After the craziness of Thursday and Friday in Sihanoukville, it was time to get back to what we were here to see – history and culture. The cultural part was a visit to the morning market in Kep, which, and I’m being polite here, wasn’t exactly brimming with five star food hygiene ratings. In fact it was quite the opposite, so I was happy to wait on the bus for everyone to return. After that it was time for some history, and what better way to see that than a trip to the Bokor National Park.
Actually I should re-phrase that, as the road to the top of the hill was like something out of an episode of Top Gear. You know the ones where they try and find ‘the best driving road in the world’? It was like that, but on a bus in searing humidity (with a little bit of sunburn) wasn’t my idea of fun.
That all changed once we got to the top as you can see the view was totally worth it. We meandered around a few statues of Lord Buddha before visiting the old hill station, established by the French in 1925. The entire Bokor region saw fierce fighting between the Vietnamese and Khmer Rouge — at one stage one side was holed up in the Catholic church and the other in the casino — all the while trying to shoot each other to pieces. The eeriness of the hill was certainly lessened by the shiny casino and resort around the corner, not to mention the fact the hill station had kind-of been renovated. I expected bullet holes and something spooky, and all we found was a very old building with plenty of graffiti, wheelie bins in the garden and portaloos outside. With a bit of tinkering it could have been phenomenal.
The national park itself has loads to see, including some spectacular waterfalls. Our guide told us the best time to see them would be during the rainy season, so it’s a must re-visit on our list. On the way back down we stopped off at the Old Catholic Church before buckling in for the long journey to Phnom Penh. We were told it could take up to and above five hours, which didn’t thrill me.
As the mounds and mounds of rubbish piled up along the side of the road went by, I thought about what kind of traveller would head to Cambodia. Siem Reap is a huge attraction, as is Angkor Wat. Beyond that Phnom Penh as the country’s capital appeals, but it was days like today that made me realise just how much potential Cambodia has. The views were breathtaking, the scenery and landmarks unforgettable and the people welcoming. If Cambodia is going to catch up to their Thai neighbours and make the Asean region a true collaboration between some of South East Asia’s tourist superpowers, it’s places like Bokor National Park that can make it happen.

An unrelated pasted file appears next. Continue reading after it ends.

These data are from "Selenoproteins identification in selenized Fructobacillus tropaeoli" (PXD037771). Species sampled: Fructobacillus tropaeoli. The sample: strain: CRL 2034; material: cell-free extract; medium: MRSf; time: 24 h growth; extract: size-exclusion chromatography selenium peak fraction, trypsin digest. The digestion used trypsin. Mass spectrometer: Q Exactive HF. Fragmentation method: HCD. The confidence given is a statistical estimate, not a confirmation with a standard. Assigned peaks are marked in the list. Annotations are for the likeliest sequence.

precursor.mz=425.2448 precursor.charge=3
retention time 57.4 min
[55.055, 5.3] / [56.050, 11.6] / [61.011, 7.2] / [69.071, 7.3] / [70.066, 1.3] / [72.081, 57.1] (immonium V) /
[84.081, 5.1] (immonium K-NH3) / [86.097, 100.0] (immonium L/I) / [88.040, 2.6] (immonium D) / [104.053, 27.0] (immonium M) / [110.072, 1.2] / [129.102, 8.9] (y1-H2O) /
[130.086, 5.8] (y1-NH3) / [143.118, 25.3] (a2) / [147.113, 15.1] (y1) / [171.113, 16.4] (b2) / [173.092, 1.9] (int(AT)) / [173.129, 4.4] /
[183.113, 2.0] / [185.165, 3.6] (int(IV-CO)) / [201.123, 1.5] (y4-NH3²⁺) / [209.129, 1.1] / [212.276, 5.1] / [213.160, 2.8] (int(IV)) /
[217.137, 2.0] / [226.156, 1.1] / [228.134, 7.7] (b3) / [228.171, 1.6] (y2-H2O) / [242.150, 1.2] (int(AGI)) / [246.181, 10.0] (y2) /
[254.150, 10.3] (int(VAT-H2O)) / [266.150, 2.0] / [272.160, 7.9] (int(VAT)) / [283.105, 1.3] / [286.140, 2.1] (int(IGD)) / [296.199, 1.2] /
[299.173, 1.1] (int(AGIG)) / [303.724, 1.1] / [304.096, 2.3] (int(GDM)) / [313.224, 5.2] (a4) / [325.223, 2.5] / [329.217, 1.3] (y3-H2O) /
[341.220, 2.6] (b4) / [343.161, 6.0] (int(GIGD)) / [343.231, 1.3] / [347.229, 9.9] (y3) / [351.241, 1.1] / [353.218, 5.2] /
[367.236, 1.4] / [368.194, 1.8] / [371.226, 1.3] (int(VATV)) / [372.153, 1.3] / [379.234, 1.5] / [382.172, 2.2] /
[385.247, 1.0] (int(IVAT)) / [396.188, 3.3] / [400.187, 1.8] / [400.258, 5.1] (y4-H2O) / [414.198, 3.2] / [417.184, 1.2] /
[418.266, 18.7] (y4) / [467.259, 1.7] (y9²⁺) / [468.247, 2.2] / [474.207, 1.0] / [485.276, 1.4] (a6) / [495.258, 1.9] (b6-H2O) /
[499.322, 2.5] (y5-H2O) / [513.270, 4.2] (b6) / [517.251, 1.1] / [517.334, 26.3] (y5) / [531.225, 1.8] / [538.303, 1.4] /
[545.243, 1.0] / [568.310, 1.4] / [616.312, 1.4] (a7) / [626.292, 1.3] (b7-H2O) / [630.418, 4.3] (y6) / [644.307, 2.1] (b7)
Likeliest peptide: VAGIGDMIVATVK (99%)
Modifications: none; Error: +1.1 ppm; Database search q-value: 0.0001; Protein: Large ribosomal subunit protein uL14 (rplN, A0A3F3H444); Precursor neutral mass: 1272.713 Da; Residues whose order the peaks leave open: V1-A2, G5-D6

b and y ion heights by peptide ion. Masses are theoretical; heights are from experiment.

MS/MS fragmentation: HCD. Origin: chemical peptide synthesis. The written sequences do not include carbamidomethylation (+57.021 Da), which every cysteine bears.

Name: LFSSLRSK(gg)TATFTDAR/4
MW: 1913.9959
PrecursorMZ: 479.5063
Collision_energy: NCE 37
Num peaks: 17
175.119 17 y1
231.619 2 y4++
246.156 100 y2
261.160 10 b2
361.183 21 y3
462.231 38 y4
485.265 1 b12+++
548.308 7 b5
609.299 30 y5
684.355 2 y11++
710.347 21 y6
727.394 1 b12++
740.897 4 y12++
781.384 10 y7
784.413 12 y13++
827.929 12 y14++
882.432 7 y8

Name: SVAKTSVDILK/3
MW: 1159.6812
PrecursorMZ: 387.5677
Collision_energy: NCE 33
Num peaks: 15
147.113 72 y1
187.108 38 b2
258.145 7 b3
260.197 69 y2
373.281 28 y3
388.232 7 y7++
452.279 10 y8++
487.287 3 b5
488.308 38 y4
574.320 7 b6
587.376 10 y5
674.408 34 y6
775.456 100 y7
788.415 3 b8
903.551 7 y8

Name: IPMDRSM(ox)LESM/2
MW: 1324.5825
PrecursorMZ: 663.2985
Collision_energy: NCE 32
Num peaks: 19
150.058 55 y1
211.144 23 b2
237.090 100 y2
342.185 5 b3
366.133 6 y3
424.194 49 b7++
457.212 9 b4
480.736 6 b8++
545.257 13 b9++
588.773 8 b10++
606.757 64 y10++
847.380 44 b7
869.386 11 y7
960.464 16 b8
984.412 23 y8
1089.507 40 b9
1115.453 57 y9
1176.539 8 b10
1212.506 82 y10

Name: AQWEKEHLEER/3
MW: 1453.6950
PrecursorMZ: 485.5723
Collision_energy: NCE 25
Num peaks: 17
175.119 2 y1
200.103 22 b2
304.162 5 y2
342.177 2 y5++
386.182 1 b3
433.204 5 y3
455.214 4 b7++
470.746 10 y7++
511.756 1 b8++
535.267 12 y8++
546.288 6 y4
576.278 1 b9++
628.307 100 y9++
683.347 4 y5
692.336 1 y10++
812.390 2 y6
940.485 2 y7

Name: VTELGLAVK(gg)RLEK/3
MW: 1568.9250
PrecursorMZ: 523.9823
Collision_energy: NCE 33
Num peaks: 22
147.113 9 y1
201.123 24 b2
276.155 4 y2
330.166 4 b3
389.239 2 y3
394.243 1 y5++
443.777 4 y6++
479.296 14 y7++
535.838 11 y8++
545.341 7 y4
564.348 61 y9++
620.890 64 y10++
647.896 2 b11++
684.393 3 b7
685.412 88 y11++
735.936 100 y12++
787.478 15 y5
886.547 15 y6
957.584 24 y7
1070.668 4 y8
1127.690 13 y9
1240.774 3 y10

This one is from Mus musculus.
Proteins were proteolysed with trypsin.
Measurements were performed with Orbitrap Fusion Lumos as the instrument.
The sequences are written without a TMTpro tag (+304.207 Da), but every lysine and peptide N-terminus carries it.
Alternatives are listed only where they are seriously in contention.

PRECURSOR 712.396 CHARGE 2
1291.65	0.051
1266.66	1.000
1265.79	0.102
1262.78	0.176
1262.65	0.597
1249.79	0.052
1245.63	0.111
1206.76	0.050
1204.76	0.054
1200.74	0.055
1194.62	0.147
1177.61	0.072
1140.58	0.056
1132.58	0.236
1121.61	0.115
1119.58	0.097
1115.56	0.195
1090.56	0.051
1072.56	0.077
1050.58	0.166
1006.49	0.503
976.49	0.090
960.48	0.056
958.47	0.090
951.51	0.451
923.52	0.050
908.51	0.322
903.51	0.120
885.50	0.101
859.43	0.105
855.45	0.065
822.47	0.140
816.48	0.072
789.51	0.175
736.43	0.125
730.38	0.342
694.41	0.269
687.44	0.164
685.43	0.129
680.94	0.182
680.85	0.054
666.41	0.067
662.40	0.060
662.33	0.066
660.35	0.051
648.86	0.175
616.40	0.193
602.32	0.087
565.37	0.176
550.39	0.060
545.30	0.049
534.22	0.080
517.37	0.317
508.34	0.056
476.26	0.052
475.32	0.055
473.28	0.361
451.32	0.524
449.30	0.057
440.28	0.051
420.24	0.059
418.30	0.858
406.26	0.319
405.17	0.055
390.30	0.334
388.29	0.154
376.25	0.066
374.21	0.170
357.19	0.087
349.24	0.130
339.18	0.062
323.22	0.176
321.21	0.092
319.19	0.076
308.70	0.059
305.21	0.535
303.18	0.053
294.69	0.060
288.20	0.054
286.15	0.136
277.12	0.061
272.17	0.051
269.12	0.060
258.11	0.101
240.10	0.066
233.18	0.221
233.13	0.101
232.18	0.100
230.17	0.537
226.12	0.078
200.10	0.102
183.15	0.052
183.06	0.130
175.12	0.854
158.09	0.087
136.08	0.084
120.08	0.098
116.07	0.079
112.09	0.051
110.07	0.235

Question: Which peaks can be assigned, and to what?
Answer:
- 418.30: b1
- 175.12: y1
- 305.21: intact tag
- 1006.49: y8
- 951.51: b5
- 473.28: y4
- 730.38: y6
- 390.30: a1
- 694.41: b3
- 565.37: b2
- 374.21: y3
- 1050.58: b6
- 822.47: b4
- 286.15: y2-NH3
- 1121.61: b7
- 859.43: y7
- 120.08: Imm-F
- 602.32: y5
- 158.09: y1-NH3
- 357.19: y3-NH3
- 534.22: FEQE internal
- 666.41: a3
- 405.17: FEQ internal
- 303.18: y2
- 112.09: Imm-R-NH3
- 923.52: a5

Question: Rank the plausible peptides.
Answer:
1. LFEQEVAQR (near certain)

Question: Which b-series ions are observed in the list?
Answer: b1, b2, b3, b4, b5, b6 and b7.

Back on the road, we have finally reached Phnom Penh. As warned it was pretty mental. However, what we weren’t warned about was how stunning the city was. I’d read plenty about the Mekong River and how your arm would fall off or melt away if it touched the water, but as we made our way to the Frangipani Living Arts Hotel, it was obvious that this city needed some exploring.
Thankfully we had just that opportunity, as tonight we wouldn’t be eating in the hotel, we would be on a cruise along the Mekong River, enjoying more amazing food (well, if you liked rice dishes it was), Angkor beer in plentiful supply and a few laughs along the way. Seeing any city by night is my favourite thing, and Phnom Penh was no different. From five-star hotels dotted along the river’s banks to casinos, we saw some stunning sights.
After disembarking we wanted to head to the night market, but were too late. So instead we jumped in a Tuk Tuk – my first experience of one – and asked to be dropped off in the city centre. Before long it became apparent that the red and pink neon lights meant that place was actually the Red Light District. Dodging the multitude of women asking what our plans were for the evening, we found a bar open 24 hours by the river and settled down for a few more Angkor beers, thinking how nice Cambodia was. And then it happened. I got savaged by mozzies. A firm reminder of how far the country has to go to match it’s more illustrious Thai counterparts.